A very interesting paper to read.

Nguyen, A., J. Yosinski, and J. Clune. “Deep Neural Networks Are Easily Fooled: High Confidence Predictions for Unrecognizable Images.” In 2015 IEEE Conference on Computer Vision and Pattern Recognition (CVPR), 427–36, 2015. doi:10.1109/CVPR.2015.7298640 available at https://arxiv.org/pdf/1412.1897.pdf

 

 

Dec 05 2016

Speaking at next CDSA summit

eric-diehl-cdsa

Nov 20 2016

Law 7 – You Are the Weakest Link

laws7This post is the seventh post in a series of ten posts. The previous post explored the sixth law: Security is not stronger than its weakest link.  Although often neglected, the seventh law is fundamental.  It states that human users are often the weakest element of the security.

Humans are the weakest link for many reasons.  Often, they do not understand security or have an ill perceived perception of it.  For instance, security is often seen as an obstacle.  Therefore, users will circumvent it when security is an obstruction to the fulfillment of their task and will not apply security policies and procedures.  They do not believe that they are a worthwhile target for cyber-attacks.

Humans are the weakest link because they do not grasp the full impact of their security-related decisions.  How many people ignore the security warnings of their browser?  How many people understand the security consequences and constraints of Bring Your Own Device (BYOD) or Bring Your Own Cloud (BYOC)?  Employees put their company at risk by bad decisions.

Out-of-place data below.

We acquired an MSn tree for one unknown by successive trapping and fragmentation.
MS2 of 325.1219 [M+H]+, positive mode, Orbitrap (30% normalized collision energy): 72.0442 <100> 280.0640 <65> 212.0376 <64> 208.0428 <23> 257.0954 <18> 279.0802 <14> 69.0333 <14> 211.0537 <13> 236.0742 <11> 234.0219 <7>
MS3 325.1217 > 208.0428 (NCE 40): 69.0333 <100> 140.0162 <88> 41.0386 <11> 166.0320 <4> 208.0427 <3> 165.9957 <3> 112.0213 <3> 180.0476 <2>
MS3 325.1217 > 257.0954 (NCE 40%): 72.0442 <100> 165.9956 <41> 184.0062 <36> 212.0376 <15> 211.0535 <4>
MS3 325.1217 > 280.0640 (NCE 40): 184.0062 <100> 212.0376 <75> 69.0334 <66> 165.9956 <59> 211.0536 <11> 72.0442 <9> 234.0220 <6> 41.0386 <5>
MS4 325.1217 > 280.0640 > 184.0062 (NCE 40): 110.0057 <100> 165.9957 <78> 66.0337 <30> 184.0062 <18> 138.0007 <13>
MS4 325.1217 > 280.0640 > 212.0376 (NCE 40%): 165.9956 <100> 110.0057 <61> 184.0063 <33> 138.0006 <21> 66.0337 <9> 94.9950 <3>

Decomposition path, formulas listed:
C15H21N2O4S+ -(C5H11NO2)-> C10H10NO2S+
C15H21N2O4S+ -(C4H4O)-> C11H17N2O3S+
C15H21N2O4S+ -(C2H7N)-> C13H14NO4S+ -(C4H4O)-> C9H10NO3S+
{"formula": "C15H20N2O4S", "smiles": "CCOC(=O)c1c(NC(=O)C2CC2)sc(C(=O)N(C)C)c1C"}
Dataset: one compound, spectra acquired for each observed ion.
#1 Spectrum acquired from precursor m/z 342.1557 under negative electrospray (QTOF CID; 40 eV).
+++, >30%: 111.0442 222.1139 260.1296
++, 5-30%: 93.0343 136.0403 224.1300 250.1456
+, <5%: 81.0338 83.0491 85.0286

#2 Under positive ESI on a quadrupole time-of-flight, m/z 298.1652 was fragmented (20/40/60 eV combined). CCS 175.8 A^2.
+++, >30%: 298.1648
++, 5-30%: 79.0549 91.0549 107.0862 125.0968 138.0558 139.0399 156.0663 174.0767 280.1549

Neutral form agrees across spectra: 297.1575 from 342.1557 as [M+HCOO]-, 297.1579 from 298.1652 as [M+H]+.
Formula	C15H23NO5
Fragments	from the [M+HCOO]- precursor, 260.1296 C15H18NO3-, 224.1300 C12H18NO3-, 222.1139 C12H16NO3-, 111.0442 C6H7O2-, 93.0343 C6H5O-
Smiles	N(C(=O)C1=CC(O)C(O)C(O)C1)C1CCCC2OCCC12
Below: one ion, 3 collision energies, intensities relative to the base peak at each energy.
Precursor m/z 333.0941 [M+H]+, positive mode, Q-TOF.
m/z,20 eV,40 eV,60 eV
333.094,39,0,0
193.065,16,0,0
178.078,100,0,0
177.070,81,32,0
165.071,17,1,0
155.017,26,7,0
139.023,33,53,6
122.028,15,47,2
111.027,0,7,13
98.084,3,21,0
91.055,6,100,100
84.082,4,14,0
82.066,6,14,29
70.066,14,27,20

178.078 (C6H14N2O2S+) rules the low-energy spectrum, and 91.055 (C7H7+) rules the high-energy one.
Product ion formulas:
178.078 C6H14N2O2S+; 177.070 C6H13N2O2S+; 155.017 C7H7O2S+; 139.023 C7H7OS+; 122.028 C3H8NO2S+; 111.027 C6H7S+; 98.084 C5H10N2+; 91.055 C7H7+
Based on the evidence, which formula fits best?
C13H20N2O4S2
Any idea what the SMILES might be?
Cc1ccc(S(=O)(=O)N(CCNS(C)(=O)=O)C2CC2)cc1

Humans are the weakest link because they have intrinsic limitations.  Human memory is often feeble thus we end up with weak passwords or complex passwords written on a post-it.  Humans do not handle complexity correctly.  Unfortunately, security is too complex.

Humans are the weakest link because they can be easily deceived.  Social engineers use social interaction to influence people and convince them to perform actions that they are not expected to do, or to share information that they are not supposed to disclose.   For instance, phishing is an efficient contamination vector.

How can we mitigate the human risk?

  • Where possible, make decisions on behalf of the end user; as the end users are not necessarily able to make rational decisions on security issues, the designer should make the decisions when possible. Whenever the user has to decide, the consequences of his decision should be made clear to him to guide his decision.
  • Define secure defaults; the default value should always be set to that for the highest or, at least, an acceptable security level. User friendliness should not drive the default value, but rather security should.
  • Educate your employees; the best answer to social engineering is enabling employees to identify an ongoing social engineering attack. This detection is only possible by educating the employees about this kind of attack.  Training employees increases their security awareness and thus raises their engagement.